California Lutheran University's Student Newspaper Since 1961

The Echo

California Lutheran University's Student Newspaper Since 1961

The Echo

California Lutheran University's Student Newspaper Since 1961

The Echo

    Cal Lutheran Welcomes New Coordinator of Student Involvement

    The full college experience is not found entirely within a classroom. Cambria Teter, California Lutheran University’s new coordinator for student involvement, has taken the role to help students become engaged within the campus community.

    “I was involved in a Programs Board when I was in undergrad and fell in love with it. Working with college students, planning events on campus and letting students have a ground to be heard are all things that excite me,” Teter said.

    Teter oversees the 70 to 75 clubs and organizations at Cal Lutheran. By making sure all clubs and organizations are completing their requirements and helping with funding, Teter acts as the middleman between clubs and organizations and the Senate.

    “She [Teter] is bringing in fresh vibes. We had Ri’Chard for about two years and he did a great job, but having someone new adds different views and experiences to the position,” ASCLU President Nick Steinwender said. “I’m pumped to see what she’s been doing. She’s
    been such great help and has advised us whenever needed, especially with Senate
    and Programs Board.”

    Senate, one of the three components of the Associated Students of California Lutheran University Government, is comprised of four representatives for each the freshman, sophomore, junior and senior class, as well as one representative for
    transfer students, one for international students and one to represent commuters.

    “We want to make sure our representatives are representing our student body in the best way they can,” Teter said.  “We have different representatives to act as a voice for each student population so we are able to produce the best event, program or project for the entire campus community.”

    Occasionally, it’s difficult when planning on-campus events because a smaller portion of students prefer one event and the rest of the student body prefers another. Teter says her job is to find what will attract the most people as well as satisfy the most students.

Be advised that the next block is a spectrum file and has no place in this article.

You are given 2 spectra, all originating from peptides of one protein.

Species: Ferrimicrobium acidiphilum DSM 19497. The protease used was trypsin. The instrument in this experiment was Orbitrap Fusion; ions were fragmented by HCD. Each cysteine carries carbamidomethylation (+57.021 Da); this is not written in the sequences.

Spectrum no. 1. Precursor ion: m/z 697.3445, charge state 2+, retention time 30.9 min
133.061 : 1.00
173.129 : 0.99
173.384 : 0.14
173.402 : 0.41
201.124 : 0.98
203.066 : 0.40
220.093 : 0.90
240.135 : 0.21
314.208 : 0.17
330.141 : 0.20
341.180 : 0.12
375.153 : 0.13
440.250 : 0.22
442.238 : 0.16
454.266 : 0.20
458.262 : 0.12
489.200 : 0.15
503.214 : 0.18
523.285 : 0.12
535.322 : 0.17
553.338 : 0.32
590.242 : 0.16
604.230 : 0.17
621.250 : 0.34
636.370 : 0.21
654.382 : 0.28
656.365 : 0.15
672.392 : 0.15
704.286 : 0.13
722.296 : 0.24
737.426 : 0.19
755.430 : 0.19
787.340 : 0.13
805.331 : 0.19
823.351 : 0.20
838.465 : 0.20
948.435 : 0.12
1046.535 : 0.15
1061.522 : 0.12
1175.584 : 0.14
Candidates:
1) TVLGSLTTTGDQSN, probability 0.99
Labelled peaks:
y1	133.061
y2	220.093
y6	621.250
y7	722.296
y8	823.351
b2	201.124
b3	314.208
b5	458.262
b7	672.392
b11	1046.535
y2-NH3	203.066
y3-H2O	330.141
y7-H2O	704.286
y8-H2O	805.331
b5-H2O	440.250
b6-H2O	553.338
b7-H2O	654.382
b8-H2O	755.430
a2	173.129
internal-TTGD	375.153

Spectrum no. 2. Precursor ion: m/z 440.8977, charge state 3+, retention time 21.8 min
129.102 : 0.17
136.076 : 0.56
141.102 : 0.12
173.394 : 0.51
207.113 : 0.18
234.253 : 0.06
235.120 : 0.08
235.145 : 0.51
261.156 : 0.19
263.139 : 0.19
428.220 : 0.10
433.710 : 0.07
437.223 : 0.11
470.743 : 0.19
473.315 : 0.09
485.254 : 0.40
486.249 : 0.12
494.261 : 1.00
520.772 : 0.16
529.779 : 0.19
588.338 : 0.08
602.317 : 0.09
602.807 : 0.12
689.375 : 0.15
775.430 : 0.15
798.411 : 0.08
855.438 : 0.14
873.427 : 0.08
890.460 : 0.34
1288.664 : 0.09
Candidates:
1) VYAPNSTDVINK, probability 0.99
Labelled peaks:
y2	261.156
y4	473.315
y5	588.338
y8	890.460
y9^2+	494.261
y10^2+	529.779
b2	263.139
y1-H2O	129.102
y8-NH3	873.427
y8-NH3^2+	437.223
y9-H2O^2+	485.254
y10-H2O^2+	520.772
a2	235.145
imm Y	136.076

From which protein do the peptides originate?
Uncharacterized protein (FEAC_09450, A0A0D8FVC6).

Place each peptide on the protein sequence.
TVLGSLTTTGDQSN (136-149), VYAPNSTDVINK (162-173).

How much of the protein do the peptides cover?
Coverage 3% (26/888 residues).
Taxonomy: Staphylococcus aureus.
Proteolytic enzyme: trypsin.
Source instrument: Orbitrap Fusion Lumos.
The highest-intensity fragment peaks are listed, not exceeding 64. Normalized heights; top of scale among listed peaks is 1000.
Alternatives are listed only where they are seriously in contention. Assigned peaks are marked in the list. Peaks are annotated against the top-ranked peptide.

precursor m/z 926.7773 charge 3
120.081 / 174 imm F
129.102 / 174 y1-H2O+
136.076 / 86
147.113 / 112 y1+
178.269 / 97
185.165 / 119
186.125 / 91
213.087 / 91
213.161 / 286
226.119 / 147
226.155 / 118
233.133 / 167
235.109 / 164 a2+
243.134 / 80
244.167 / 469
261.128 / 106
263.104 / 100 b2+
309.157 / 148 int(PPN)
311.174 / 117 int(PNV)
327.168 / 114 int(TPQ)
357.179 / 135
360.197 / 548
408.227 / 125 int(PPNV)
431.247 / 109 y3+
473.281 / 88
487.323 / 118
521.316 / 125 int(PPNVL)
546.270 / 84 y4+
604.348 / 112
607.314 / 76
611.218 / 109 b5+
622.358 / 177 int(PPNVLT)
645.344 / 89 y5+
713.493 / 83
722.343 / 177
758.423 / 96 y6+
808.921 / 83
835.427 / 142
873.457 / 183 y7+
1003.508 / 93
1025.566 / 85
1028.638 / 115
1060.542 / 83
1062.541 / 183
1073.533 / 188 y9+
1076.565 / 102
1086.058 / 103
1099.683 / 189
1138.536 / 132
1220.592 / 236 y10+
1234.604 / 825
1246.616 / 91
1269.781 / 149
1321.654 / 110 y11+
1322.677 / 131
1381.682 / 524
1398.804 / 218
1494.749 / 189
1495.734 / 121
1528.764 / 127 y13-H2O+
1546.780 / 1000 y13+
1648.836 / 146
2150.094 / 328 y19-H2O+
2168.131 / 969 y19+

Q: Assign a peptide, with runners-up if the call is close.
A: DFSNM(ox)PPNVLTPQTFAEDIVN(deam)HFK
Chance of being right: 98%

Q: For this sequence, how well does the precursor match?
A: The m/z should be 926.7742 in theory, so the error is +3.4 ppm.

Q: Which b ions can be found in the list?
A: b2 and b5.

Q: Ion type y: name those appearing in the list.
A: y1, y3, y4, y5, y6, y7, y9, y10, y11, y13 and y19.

“She [Teter] is so welcoming and lowers your guard down immediately after you start talking to her. She is genuinely sweet and always wants to help,” said ASCLU Senate Director, Daniel Buonauro.

    Senate had its first meeting of the year on Monday, Sep. 11. According to Buonauro, students will have more options this year as several new constitutions for different clubs and
    organizations have already been approved.

    “The ultimate goal is to see the board work together as one cohesive unit and for more great changes to be brought to this university through our projects,” Buonauro said. “If we could
    help students in any way possible and bring positivity to campus, that is the dream.”

    The Cal Lutheran clubs and organizations website lists every club on campus so it is easy for students to find something they are interested in. It provides a club description, their constitution and the contact information of the club’s officers. With about 75 clubs on campus, it is almost impossible to not find something worth joining. If a club you are looking for isn’t on the list, Teter can change that.

    “If we don’t have a club, Cambria is an awesome person to talk to and she will get you started and get the club up and running,” Steinwender said.

    Even though Cal Lutheran continuously encourages student involvement, it is up to the student to make the initial step of joining a club.

    “I’m someone who hates to be bored and inactive so all the clubs I’m involved in keeps me busy and I’ve also met many friends that way. Without clubs, I would just be sitting in my dorm,” said Business Director of the Cal Lutheran Happiness Club, Sabrina Chase.

    Campus staff, including Teter, encourage students to become involved to open doors for new opportunities, form relationships and branch out into something that can possibly turn into a
    lifetime passion.

    “What I hope is for students to know that I am here to help them. I want to be accessible to students which is why I have an open door policy, so if anyone ever wants to come chat with me, my door is always open,” Teter said. “Most importantly, I want students to feel
    heard and to feel like part of this community.”

    Christie Kurdys